The trick to better managing knowledge lies in our ability to read organizations as a mix of different kinds of knowledge. Organizations use knowledge (skills and capabilities) to work on knowledge (knowledge artefacts) to create knowledge (knowledge embedded in products and services).
To read an organization in terms of knowledge, the most important requirement is to understand how knowledge is present in organizations. Unlike scientists who have powerful microscopes to study organisms, we as practitioners only have theories, beliefs, experience and perceptions to understand organizations. Hence to read organizations in terms of knowledge we should first appreciate and understand knowledge in organizations.
The knowledge present in different organizational functions: As per Porter’s value chain, organizations perform primary activities (Inbound Logistics, Operations, Outbound Logistics, Marketing and Sales, and Service) and secondary activities (Procurement, Human Resource Management, Technological Development and Infrastructure). Each of these activities can also be seen as a representation of a set of knowledge that can be used to perform specific tasks. For example ‘Marketing and Sales’ team will have employees with relevant knowledge on how to market products and services, good knowledge about relevant processes for marketing, knowledge about how to use various marketing tools. A marketing team which has in-depth knowledge about these key aspects will be in a much better position to market the products and services as compared to a team which does not have these.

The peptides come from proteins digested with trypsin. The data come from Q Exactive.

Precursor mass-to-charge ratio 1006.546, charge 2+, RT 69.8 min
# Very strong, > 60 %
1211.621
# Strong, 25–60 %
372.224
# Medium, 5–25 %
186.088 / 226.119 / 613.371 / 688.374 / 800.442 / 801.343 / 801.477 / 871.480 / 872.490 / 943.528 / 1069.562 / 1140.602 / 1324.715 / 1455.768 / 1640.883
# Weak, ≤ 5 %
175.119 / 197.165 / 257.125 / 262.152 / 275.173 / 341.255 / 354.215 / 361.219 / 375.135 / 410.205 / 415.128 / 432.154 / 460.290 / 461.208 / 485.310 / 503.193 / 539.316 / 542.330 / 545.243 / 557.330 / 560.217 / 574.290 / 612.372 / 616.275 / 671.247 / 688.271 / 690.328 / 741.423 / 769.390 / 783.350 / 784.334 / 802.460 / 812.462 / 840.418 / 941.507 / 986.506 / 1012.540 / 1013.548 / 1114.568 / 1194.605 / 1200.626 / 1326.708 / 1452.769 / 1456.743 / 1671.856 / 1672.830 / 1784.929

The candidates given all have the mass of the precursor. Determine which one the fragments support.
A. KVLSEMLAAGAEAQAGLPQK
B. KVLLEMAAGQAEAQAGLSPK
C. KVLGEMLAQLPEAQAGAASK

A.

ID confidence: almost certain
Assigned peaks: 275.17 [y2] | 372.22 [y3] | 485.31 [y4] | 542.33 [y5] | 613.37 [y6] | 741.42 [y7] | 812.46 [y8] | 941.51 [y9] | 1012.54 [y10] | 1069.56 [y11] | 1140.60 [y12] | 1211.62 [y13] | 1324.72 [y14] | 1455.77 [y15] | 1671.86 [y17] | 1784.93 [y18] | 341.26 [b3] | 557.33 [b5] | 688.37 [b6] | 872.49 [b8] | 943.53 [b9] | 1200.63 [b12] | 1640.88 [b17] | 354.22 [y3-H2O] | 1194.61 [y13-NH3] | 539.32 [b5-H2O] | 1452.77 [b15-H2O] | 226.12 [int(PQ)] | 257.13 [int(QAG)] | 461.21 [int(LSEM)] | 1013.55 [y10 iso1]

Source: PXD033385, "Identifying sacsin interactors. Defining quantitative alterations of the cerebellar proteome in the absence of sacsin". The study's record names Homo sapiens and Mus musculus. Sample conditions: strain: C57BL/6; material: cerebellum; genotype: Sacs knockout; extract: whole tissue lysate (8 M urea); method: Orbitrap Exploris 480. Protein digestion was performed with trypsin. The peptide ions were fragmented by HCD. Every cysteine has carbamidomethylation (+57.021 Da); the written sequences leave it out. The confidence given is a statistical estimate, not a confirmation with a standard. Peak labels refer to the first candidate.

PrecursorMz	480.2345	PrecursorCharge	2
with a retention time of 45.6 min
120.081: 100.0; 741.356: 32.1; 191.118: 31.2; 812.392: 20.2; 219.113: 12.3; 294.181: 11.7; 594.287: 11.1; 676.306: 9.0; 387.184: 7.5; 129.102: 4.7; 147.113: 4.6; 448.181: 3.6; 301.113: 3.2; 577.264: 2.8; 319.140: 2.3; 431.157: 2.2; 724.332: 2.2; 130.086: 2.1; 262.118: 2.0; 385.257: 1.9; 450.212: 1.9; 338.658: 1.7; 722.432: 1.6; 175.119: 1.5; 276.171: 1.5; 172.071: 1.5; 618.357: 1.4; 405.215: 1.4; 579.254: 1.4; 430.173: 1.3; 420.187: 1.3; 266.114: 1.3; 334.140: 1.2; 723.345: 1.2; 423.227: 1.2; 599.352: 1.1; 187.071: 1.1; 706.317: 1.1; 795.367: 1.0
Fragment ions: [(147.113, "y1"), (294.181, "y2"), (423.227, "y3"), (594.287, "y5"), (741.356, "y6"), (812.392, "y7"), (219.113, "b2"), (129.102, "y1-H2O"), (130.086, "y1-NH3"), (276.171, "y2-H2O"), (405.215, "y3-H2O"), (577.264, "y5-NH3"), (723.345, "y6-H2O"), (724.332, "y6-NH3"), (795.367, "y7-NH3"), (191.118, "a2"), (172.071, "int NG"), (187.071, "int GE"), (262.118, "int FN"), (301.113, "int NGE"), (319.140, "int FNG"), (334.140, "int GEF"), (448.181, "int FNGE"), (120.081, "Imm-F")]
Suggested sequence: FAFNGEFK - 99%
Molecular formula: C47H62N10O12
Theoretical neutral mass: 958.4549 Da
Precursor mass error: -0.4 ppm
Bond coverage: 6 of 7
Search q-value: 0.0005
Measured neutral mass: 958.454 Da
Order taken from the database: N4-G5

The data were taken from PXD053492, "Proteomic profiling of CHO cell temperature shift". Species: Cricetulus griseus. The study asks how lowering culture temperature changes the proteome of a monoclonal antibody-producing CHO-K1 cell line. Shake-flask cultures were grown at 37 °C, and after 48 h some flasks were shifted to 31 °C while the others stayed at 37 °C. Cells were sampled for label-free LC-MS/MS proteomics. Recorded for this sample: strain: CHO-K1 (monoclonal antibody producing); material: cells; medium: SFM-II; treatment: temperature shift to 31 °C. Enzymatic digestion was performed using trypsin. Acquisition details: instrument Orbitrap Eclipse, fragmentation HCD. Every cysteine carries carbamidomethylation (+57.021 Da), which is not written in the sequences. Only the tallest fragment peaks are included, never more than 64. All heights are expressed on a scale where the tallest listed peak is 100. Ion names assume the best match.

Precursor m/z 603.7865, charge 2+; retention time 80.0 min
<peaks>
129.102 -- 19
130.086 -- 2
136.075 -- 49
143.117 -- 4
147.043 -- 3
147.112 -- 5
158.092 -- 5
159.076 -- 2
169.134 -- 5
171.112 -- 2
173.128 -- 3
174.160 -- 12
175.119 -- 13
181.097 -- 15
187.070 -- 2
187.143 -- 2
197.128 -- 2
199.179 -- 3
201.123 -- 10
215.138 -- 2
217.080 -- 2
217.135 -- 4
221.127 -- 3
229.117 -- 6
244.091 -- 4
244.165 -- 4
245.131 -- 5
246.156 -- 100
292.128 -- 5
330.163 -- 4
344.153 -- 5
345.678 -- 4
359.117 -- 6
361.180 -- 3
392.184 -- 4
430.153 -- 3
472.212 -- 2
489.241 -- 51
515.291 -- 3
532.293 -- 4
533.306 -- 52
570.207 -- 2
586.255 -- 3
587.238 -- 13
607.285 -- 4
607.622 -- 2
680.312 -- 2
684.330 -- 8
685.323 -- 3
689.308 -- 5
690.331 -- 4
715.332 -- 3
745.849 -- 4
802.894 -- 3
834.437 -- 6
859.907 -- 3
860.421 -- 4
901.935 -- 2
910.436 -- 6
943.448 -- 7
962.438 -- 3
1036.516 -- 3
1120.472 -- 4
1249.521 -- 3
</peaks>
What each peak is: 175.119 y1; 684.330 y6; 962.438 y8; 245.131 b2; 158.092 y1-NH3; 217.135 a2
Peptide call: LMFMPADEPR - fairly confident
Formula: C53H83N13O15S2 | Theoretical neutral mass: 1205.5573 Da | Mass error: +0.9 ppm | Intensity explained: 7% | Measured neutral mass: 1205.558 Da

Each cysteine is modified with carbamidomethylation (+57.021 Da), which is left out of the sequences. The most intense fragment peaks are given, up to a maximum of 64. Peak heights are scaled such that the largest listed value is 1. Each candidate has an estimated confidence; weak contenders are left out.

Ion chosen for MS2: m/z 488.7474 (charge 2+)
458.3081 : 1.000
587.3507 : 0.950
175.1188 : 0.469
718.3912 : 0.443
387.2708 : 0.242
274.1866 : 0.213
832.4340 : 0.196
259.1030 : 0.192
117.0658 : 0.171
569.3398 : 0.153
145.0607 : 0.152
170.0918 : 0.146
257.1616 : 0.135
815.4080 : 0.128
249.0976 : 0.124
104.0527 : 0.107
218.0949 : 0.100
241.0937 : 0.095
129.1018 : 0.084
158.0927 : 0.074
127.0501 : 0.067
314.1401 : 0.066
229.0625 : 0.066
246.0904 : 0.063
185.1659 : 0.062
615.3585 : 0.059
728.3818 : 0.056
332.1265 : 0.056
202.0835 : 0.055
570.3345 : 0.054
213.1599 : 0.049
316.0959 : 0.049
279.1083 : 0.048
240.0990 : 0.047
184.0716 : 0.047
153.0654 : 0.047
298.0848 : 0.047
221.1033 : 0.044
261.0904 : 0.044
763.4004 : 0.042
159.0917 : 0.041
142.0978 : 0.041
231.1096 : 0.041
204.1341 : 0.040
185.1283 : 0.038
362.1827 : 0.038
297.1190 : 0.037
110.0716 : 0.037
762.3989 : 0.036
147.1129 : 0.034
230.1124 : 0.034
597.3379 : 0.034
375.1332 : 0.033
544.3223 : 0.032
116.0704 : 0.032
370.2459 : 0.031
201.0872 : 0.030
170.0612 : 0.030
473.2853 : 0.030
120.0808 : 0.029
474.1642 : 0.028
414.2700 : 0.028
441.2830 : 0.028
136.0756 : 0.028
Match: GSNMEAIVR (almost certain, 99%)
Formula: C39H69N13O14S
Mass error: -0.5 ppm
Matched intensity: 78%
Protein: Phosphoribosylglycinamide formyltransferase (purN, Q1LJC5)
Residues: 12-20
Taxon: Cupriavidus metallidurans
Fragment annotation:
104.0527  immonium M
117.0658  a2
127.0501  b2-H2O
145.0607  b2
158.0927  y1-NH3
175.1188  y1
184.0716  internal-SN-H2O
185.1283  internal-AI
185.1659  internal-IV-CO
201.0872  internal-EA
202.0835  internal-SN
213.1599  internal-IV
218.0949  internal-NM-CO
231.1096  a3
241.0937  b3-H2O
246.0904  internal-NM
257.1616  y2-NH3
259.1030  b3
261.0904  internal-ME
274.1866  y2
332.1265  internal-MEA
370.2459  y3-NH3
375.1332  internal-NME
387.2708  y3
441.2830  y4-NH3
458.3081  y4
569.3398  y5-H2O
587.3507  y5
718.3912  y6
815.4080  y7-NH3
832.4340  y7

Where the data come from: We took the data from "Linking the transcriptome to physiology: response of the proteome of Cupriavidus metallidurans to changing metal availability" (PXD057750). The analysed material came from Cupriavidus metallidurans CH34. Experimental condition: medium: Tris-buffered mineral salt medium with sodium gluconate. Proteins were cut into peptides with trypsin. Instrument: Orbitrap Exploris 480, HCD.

Forms of knowledge: Another very powerful way of viewing knowledge is in terms of forms that knowledge can take. Knowledge can be classified as declarative/procedural/reasoning knowledge (know-what, know-how and know-why). An organization which has more of procedural knowledge and very little reasoning knowledge may be able to perform its current tasks very well but will find it difficult to innovate or find reasons behind why it is performing well or badly. A ‘Marketing and Sales’ team which is good in marketing the products, but has very little reasoning knowledge on how its marketing technique works, will find it difficult to market the products/services when there is a change in the consumer behaviour. Similarly, if an organization can easily conceptualize new products and services but does not have the know-how of how to convert that into products suffers from high reasoning knowledge and low procedural knowledge. A good mix of different forms of knowledge is important.
The above two ways of viewing knowledge are very powerful and can be used to plan KM interventions. However, we should be careful in ensuring all aspects of organizational functioning are captured while planning on KM interventions. For example, soft skills play a very important role in the success of any organization. Similarly ability to define goals, mapping goals to sub-group level, setting vision and mission also need specific types of knowledge.
What should be the role of the KM team?
Role of KM team should be to understand the goals of an organization and whether it has all the relevant knowledge to achieve those goals across the different functional areas. Relevant knowledge can be in the form of know-what, know-how and know-why. KM team should also realize that in many situations (especially in complex work), an employee or a team cannot have all the knowledge required. In those situations, they need to not only ensure proper documentation but strong informal networks for employees to source relevant, know-what, know-how and know-why.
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